Keeping chickens is a growing trend in the city and in the country in this 21st century. I've seen it especially grow rapidly in popularity since 2010.
Over the past few years, many cities have passed 'chicken ordinances' so that citizens are legally permitted to keep a small flock of laying hens.
Of course, I find it odd that people forget they were legally allowed in the first place, until someone passed laws saying they weren't. You know, suburbs, the idea of keeping up property values and appearances became more important than providing some of your food for your family and community.
People Used to be Food Producers, Rather than Consumers Only
It wasn't that long ago (in history terms a several decades) that a few hens on a city homestead was a common thing.
Yup, it's been about 100 years:
1. since the common man didn't have family ownership of automobiles. It was uncommon.
2. since the common man didn't have electrical usage at home. It was uncommon.
And, it's been about 60 years
1. since the common man often had hens at home. It was common.
Only 100 years ago there were only 55 electrical transmission systems in the U.S. and they were primarily metro downtown or industrial areas and not originally used by households for family use.
Likewise, mainstream household use of automobiles didn't boom until after WWII.
Families and communities keeping small livestock and growing a good portion of their own (and their community produce) has been around for centuries.
The mindset of 'prohibiting' it is only recent history. It's a 60-100 year blip, that people are beginning to realize - isn't necessarily a good idea.
The Post-WWII Shift Toward Corporate Everything
Seems that the men & women of WWII who sacrificed to fight the 'centralized everything' goverment philosophy (Totalitarian Axis Powers of WWII) came home victorious, and started bit-by-bit handing parts of their daily life over to companies that offered services that made their lives simpler. Transportation, home energy, education, food - all had been more homebrewed or community sourced prior to WWII - but after... let the corporations do it.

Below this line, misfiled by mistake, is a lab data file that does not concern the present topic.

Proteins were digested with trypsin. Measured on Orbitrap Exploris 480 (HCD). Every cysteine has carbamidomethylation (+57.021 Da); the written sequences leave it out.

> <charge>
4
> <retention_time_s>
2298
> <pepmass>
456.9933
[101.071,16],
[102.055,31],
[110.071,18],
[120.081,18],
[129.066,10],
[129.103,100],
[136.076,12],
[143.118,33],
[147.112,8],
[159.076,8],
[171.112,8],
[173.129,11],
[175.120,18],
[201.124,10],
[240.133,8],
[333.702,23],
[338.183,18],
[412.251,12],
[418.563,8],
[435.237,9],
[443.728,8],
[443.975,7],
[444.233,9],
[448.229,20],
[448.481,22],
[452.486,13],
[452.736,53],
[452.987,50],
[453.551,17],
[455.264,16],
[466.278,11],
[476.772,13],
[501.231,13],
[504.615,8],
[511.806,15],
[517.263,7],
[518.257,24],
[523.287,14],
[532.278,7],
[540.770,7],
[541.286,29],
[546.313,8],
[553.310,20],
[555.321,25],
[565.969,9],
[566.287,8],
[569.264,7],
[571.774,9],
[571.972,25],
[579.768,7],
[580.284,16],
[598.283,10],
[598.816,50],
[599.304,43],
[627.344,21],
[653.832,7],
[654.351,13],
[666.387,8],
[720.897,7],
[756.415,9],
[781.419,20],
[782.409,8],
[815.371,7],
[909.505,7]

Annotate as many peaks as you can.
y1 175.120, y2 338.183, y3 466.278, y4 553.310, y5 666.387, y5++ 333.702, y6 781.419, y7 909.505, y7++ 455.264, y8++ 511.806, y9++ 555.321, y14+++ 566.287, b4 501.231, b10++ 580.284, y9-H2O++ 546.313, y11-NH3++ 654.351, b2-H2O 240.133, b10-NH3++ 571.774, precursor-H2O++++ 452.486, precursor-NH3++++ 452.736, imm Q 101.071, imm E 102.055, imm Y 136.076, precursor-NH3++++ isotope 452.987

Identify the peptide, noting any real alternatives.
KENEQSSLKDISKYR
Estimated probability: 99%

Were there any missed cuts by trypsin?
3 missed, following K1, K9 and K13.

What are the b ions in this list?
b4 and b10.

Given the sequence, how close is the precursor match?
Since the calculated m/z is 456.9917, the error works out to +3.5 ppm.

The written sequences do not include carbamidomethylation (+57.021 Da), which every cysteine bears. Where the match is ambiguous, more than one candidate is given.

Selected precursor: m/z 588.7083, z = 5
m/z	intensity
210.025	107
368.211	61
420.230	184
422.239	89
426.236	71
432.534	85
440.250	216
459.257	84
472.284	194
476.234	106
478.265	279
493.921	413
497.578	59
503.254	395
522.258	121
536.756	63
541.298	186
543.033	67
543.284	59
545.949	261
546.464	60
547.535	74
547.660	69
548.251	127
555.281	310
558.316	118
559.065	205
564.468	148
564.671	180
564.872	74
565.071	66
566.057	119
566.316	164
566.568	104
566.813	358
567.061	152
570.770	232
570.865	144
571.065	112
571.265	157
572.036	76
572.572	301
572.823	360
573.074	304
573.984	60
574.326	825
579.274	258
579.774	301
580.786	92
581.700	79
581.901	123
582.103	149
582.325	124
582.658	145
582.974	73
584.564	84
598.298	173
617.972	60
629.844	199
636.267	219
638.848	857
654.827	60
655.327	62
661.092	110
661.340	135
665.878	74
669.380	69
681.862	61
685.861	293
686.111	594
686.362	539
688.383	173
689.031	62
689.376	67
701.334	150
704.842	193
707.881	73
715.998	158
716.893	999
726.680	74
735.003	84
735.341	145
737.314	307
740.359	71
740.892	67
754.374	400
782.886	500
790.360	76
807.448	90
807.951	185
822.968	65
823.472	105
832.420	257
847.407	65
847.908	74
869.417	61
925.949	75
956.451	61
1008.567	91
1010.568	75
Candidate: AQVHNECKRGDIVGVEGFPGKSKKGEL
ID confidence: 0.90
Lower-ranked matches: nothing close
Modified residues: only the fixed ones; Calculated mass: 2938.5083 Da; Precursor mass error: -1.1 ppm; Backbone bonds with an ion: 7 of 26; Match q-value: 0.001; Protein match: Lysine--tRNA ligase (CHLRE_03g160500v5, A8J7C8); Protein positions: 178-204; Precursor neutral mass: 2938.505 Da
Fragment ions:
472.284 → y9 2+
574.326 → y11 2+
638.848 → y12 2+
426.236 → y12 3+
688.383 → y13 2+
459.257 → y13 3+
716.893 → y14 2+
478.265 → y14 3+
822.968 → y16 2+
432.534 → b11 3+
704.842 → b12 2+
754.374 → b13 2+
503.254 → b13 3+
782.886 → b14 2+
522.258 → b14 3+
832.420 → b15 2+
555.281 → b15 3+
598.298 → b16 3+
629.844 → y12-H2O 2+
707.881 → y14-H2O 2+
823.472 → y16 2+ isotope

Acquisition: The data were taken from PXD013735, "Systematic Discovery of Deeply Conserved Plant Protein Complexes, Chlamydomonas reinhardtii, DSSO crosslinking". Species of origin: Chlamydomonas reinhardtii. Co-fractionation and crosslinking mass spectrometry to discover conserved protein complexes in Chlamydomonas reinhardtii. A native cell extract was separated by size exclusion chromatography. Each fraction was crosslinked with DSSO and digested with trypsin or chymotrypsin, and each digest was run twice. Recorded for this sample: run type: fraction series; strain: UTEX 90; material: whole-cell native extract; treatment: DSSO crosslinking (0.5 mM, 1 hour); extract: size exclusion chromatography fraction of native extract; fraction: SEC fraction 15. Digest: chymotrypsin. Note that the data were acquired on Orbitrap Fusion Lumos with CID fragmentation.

It's only been about sixty years since after WWII and the rapid growth of automobiles and suburbs and widespread establishment of "supermarkets" and their self-serve grocery model became the modern way of forgetting where food came from.
But recently regional food systems are beginning to grow again, whether it be households having small flocks of chickens (or other livestock and gardens and orchards) or subscribing to a CSA (Community Supported Agriculture) and going to farmer's markets.
21st Century Decentralization Movement: From Internet, Energy, Food
There seems to be a movement of decentralization of food, and a crowdsourcing of food, like there is a decentralization and crowdsourcing of information via the internet and it's various platforms, such as social media and devices such as tablets and smartphones.
Just like a lot of big media and tech corporations aren't sure what to do with this grassroots aspect of technology and media, the big agribusiness (not agri-culture in my book) and big food (both mainly owned/influenced/controlled by big pharmaceutical companies) aren't sure what do to maintain their grip on local food movements.